A whole series of transformations is involved here, and the way in which it progresses is a vivid illustration of the workings of Ruiz’s imagination. A narrative event (the toothache) produces a formal event (the shot). The shot is then analyzed for the story elements it might contain, producing the idea of possession. Finally, the theme of possession is incorporated into the overall narrative, producing a plot—a plot of which the toothache is a part. This interpenetration of form and content—this endless circulation, really, of form into story into form into story—is the basis of Ruiz’s cinema. As nonlinear as his narratives are, they unfold smoothly and continuously—and, in a sense, coherently—because they are bound together by this underlying network of transformations and associations.

* * *

A few links to recent reading:

-- Dave has an essay on Raoul Walsh in the book; it is now available at Moving Image Source. At MUBI, David Phelps and Danny Kasman sit down with him for a podcast conversation. Also: Dave talks at some length about Walsh in this recent interview with Miriam Bale.

-- Several pieces by Robin Wood at Film International including "Against and For Irreversible" and "Claire Denis: Cinema of Transgression": part one; and part two, which I linked to a few weeks ago in the post on "Difficult Cinema."

-- Along with several others, Farran Smith Nehme will be taking part in Northwestern University's Film Criticism conference this month.

-- At Andy Rector's: a 1978 interview with Serge Daney.

-- The brand-new NYC-based film website Alt Screen, founded by Paul Brunick. Among the contributing editors are Ignatiy Vishnevetsky, Jim Emerson, and Nathan Lee.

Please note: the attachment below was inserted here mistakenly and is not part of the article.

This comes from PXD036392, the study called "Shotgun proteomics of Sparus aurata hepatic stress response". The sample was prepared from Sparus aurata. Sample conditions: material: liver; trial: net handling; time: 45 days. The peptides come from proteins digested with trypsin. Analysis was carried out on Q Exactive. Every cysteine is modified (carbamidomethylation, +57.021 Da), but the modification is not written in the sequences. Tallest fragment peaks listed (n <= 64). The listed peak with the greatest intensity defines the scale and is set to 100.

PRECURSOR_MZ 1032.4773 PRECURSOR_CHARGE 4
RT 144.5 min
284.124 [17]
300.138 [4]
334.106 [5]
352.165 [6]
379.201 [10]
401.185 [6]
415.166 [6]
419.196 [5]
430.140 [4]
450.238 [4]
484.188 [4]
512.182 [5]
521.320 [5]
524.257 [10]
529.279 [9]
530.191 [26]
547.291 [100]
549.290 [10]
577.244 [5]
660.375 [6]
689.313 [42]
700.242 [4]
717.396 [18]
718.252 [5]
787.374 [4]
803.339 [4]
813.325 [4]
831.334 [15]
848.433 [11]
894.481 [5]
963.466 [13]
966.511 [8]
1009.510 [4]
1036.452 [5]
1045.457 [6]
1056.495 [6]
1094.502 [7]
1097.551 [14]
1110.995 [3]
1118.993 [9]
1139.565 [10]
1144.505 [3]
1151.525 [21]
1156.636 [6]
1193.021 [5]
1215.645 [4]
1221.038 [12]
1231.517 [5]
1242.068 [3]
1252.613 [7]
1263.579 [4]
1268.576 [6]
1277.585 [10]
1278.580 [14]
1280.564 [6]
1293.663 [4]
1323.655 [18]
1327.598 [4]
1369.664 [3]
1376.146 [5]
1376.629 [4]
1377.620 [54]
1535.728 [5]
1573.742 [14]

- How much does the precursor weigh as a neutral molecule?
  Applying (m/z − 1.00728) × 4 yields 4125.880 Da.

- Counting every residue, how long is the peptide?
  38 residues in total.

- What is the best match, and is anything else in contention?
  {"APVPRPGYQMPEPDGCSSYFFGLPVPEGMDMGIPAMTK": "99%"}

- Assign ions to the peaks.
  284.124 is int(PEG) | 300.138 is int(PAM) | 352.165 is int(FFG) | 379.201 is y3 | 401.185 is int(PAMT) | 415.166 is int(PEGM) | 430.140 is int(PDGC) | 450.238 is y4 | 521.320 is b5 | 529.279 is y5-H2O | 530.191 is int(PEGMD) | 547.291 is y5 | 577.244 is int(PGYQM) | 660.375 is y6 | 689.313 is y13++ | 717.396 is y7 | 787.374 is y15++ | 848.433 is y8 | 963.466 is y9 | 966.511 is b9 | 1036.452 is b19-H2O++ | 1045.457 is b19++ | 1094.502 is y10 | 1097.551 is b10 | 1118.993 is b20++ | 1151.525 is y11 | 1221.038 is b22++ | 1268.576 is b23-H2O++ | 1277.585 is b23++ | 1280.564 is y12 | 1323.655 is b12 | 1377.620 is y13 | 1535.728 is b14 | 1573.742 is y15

-- Zach Campbell: "The Lights".

-- Michael Guillen interviews Todd Haynes about Mildred Pierce (2011).

-- At MUBI: David Phelps on films by Claude Lanzmann, Thomas Harlan and Robert Kramer.

-- Links to several recent pieces at Chris Fujiwara's website--on Takamine Hideo, Nina Menkes, and the Viennale.

-- At the website for the Visible Evidence conference, to be held at NYU in August, Brian Winston has a memorial post to Richard Leacock.

pic: Raúl Ruiz's City of Pirates (1983)


Anonymous Corey Creekmur said...

I found Dave's evocation of the glory days of the University of Chicago's DOC Films (of which I was a later member) in his introduction especially vivid. Any former DOC folks owe it to themselves to read it. I've been reading the other entries with pleasure as well. But a smallish point: I can see why you would call this his first book, but he is also, previously, the author of ITALIAN FILM POSTERS (published by MoMA in 2005): it could be viewed, I suppose, as more of a picture-book (or, technically, exhibition catalog), but Dave's text is (unsurprisingly) sharp and informative.